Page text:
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Learn the Best Thing to Do When You Believe Your Child is Failing

Teaching kids about failure is a hot topic. Are we getting it all wrong, though? When you child is failing, how to respond? I had it all wrong and here is what I learned from it.

“We need to talk to Miss Kim about J’s work plan. His focus worries me. Why can’t he get through his works?” my husband asked me. I nodded.

Why is your child failing?

In my son’s Montessori Lower Elementary classroom, they have a work plan for the week. Each child receives a blank grid and fills in the works for each day to tackle throughout the week. This approach is not to be stressful for the kids. A work plan helps a child develop executive functioning skills by preparing, thinking ahead, and achieving tasks as a result.

There are two sets of kids: 1) the ones that put their heads down and check off all seven works as quickly and diligently as possible and 2) the ones that struggle to get through 2 or 3 works. I am not going to worry about the first group because they are not my concern.

The latter group (the one my child lives in) worries many parents because of the issue of focus and attention. Many of us ask: “Why is his mind wandering? Why can’t he focus and get his work done?”

{This mom raises her hand.}

As a side note, I am reading a book by Carol Dweck called Mindset: the New Psychology of Success. So much of the content resonates with me as an individual, a mother, and a professional. One point she makes again and again is about the effort and journey to the end (whether the result is a failure or a success). When I speak about the “journey”, I mean the effort and the mindfulness of the process and the hard work it took to get to the end result (again, regardless of whether it was a success or a failure).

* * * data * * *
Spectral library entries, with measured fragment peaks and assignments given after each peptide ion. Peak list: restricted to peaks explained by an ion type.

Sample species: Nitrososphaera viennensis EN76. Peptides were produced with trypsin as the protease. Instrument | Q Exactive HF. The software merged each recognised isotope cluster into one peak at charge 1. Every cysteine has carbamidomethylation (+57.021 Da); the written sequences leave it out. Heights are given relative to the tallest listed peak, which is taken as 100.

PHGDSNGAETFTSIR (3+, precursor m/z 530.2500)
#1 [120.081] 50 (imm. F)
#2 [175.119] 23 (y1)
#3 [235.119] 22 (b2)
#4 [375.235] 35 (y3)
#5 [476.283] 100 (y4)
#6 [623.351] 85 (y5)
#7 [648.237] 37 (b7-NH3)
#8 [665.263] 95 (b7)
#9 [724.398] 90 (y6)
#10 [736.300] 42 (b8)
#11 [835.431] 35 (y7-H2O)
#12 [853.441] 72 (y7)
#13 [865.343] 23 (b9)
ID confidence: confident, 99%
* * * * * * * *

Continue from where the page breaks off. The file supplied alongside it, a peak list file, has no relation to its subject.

What I describe above is a “growth  mindset”. This mindset is what we need to instill in our children and in ourselves.
Why is your child failing?

After the conversation with my husband, I emailed my 7.5 year old’s teacher and asked for a few moments of her time. She replied promptly and I was able to schedule time with her that day.

My Child is Failing – What Do I Do?

Another side note, my son felt every bit of his parent’s concern. Whenever we asked, “how did your work plan go today?” and every time we celebrated “Mom, I got five works done today!” His excitement to share this information with me made my heart sink. He is not a sharer. Let’s put it that way.

Something didn’t feel right. So, I need to gather information.

I walked into his classroom and met his teacher’s eyes.

She asked, “What’s up?”

I told her our concerns with J’s focus, his wandering mind, and not getting through his work plan.

Her response floored me. She looked surprised and responded to me, “Marnie, there is not other student who goes as deep on their works. J may only get three works done but he thinks deeply about those works, stops and asks me questions, and truly is able to talk to me about the work. When he sits down next to me and says, “Miss Kim, I have some questions, ” it is my favorite part of the day.”

My eyes filled with tears. I felt the sting and then took a deep breath.

“Oh,” was all I could muster through my lips.

She smiled and said, “Thank you for bringing this issue up to me because I want to make sure that the children know that getting through all their works isn’t the goal. The goal is to learn and learn well. It isn’t a competition.”

“Thank you,” again, the words weakly slipped out.

My Child is Failing.

When I returned home that evening, I held my son tightly. I told him about my conversation with his teacher. I let him know how proud I am of his efforts. This moment open the flood gates of conversation about what it means to succeed and the heaviness (or not) of failure.

Succeeding takes a bit of luck, a lot of hard work, and the ability to see failure as an opportunity.

Are you with me? Can we drill this fact into our heads? Will you help me spread the word? Growth mindset, friends, is the name of the game. Thank you, Carol Dweck.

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Marnie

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